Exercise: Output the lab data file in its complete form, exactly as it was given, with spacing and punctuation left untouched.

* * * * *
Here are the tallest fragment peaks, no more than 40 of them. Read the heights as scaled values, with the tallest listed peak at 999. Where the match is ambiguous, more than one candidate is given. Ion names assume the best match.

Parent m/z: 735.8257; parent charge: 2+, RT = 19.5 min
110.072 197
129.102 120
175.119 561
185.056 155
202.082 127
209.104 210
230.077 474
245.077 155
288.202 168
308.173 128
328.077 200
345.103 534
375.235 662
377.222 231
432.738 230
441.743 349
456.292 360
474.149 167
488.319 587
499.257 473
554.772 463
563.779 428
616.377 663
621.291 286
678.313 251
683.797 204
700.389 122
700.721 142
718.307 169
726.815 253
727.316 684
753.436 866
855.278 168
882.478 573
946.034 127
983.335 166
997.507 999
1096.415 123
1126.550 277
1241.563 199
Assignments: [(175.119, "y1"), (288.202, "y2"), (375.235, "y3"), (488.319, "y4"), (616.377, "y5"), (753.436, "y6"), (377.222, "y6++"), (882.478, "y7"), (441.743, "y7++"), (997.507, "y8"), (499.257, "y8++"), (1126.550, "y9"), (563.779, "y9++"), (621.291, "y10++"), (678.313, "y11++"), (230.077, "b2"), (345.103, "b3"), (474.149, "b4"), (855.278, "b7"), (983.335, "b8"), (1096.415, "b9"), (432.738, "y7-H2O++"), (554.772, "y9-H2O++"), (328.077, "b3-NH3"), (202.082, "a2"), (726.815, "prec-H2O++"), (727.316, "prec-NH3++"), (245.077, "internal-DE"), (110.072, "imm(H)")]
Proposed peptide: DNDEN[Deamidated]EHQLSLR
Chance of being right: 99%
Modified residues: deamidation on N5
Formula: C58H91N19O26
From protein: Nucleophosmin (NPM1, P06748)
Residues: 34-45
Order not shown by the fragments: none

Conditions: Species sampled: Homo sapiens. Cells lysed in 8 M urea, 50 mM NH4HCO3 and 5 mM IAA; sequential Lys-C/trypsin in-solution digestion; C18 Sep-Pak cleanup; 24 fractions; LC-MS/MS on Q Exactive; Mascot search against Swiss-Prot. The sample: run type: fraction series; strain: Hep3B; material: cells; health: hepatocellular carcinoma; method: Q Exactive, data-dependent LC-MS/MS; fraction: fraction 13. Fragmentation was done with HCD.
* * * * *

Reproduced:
Here are the tallest fragment peaks, no more than 40 of them. Read the heights as scaled values, with the tallest listed peak at 999. Where the match is ambiguous, more than one candidate is given. Ion names assume the best match.

Parent m/z: 735.8257; parent charge: 2+, RT = 19.5 min
110.072 197
129.102 120
175.119 561
185.056 155
202.082 127
209.104 210
230.077 474
245.077 155
288.202 168
308.173 128
328.077 200
345.103 534
375.235 662
377.222 231
432.738 230
441.743 349
456.292 360
474.149 167
488.319 587
499.257 473
554.772 463
563.779 428
616.377 663
621.291 286
678.313 251
683.797 204
700.389 122
700.721 142
718.307 169
726.815 253
727.316 684
753.436 866
855.278 168
882.478 573
946.034 127
983.335 166
997.507 999
1096.415 123
1126.550 277
1241.563 199
Assignments: [(175.119, "y1"), (288.202, "y2"), (375.235, "y3"), (488.319, "y4"), (616.377, "y5"), (753.436, "y6"), (377.222, "y6++"), (882.478, "y7"), (441.743, "y7++"), (997.507, "y8"), (499.257, "y8++"), (1126.550, "y9"), (563.779, "y9++"), (621.291, "y10++"), (678.313, "y11++"), (230.077, "b2"), (345.103, "b3"), (474.149, "b4"), (855.278, "b7"), (983.335, "b8"), (1096.415, "b9"), (432.738, "y7-H2O++"), (554.772, "y9-H2O++"), (328.077, "b3-NH3"), (202.082, "a2"), (726.815, "prec-H2O++"), (727.316, "prec-NH3++"), (245.077, "internal-DE"), (110.072, "imm(H)")]
Proposed peptide: DNDEN[Deamidated]EHQLSLR
Chance of being right: 99%
Modified residues: deamidation on N5
Formula: C58H91N19O26
From protein: Nucleophosmin (NPM1, P06748)
Residues: 34-45
Order not shown by the fragments: none

Conditions: Species sampled: Homo sapiens. Cells lysed in 8 M urea, 50 mM NH4HCO3 and 5 mM IAA; sequential Lys-C/trypsin in-solution digestion; C18 Sep-Pak cleanup; 24 fractions; LC-MS/MS on Q Exactive; Mascot search against Swiss-Prot. The sample: run type: fraction series; strain: Hep3B; material: cells; health: hepatocellular carcinoma; method: Q Exactive, data-dependent LC-MS/MS; fraction: fraction 13. Fragmentation was done with HCD.